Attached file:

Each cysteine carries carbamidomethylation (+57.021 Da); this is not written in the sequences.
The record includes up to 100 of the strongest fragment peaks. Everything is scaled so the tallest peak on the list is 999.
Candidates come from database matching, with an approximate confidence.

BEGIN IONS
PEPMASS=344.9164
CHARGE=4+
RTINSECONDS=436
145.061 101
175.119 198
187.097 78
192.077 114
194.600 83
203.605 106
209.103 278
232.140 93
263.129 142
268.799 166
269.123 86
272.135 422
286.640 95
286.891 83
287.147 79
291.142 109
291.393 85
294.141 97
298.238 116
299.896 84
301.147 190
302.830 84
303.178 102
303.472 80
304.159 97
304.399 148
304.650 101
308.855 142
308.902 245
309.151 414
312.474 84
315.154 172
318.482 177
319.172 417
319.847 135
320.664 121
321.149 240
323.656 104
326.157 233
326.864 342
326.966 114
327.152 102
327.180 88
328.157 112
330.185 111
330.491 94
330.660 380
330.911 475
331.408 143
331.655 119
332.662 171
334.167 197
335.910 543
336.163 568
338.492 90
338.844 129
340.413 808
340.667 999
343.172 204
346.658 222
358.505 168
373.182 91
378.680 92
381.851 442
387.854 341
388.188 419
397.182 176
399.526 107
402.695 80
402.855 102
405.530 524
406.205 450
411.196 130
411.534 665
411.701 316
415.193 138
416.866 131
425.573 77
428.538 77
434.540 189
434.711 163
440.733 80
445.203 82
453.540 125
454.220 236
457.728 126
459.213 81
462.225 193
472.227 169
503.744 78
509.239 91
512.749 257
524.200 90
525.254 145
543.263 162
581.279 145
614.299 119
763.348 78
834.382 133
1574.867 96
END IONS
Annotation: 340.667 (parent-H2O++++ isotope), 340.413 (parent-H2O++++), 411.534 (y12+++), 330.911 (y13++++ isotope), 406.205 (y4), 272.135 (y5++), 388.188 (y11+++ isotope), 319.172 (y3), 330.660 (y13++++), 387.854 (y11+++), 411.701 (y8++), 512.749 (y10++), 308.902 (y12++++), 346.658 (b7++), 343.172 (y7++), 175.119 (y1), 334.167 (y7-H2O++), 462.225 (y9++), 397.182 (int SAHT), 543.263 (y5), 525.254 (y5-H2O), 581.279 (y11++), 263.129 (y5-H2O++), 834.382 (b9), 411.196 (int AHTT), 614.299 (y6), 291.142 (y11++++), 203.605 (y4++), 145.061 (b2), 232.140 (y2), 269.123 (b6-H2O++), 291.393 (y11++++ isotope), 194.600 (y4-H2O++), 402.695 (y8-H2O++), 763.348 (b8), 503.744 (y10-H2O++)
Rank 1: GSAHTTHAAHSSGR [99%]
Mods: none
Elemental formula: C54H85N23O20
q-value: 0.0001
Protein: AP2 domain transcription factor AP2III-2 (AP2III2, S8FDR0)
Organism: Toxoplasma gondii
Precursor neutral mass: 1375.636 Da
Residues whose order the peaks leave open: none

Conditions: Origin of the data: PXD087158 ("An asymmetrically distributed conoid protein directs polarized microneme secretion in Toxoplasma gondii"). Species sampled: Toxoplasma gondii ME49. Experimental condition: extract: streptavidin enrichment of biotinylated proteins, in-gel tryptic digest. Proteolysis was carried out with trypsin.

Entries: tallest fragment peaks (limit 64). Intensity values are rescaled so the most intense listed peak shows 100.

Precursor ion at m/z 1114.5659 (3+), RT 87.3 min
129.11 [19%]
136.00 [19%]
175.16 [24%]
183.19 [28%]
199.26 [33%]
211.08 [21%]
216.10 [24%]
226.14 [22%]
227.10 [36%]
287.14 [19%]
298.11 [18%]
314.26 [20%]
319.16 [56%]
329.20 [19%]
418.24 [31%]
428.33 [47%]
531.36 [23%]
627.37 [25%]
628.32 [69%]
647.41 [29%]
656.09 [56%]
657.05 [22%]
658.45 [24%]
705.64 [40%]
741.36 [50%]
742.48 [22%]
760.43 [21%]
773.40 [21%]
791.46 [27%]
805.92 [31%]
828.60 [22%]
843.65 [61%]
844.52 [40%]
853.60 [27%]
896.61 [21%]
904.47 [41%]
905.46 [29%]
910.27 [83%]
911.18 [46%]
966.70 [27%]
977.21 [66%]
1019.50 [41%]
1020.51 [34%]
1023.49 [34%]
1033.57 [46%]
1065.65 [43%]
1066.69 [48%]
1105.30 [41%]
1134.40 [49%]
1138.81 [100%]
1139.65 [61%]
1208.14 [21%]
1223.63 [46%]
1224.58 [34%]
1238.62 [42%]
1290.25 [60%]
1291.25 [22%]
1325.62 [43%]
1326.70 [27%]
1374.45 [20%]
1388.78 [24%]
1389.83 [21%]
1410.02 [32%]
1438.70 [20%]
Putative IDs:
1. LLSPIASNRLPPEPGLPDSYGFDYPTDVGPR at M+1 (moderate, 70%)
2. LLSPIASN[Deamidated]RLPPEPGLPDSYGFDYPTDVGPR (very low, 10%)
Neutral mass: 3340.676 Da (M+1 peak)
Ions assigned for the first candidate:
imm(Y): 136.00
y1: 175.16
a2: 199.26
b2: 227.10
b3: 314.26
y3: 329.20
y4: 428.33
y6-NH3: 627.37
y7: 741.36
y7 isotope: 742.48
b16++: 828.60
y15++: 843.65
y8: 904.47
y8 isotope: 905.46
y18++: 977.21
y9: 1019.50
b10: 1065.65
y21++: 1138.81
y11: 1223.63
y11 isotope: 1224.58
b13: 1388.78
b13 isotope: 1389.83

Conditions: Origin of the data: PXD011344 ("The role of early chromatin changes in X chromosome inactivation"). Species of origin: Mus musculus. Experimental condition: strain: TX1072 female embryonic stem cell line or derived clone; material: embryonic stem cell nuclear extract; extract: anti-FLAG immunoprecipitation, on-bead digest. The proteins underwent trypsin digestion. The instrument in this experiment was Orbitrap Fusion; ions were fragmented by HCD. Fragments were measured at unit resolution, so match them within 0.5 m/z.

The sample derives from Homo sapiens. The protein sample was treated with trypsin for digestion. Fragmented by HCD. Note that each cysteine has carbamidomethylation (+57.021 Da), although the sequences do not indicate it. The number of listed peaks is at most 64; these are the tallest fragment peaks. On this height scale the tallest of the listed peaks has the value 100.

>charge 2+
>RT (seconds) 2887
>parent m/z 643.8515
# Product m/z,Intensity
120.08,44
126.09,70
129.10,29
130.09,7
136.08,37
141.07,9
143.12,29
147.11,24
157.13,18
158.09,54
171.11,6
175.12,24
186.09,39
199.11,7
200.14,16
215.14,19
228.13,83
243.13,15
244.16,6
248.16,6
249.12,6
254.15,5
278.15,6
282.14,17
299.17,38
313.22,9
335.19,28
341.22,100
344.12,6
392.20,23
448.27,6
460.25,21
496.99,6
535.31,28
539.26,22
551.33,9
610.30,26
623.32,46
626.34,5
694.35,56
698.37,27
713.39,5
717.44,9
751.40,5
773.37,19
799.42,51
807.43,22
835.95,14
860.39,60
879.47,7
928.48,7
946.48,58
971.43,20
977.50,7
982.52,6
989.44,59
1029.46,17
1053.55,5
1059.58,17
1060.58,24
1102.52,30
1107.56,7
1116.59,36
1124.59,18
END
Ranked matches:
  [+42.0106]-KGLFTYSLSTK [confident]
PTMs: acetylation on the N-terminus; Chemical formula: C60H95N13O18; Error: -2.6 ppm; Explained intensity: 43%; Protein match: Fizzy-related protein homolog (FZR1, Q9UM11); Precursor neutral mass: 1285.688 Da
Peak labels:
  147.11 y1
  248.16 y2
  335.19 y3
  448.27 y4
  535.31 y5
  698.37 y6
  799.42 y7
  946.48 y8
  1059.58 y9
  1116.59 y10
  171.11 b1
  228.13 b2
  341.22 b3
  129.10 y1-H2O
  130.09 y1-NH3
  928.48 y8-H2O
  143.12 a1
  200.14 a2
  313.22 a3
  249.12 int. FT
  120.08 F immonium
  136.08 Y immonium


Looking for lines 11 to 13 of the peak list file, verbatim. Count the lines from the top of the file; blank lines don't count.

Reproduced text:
192.077 114
194.600 83
203.605 106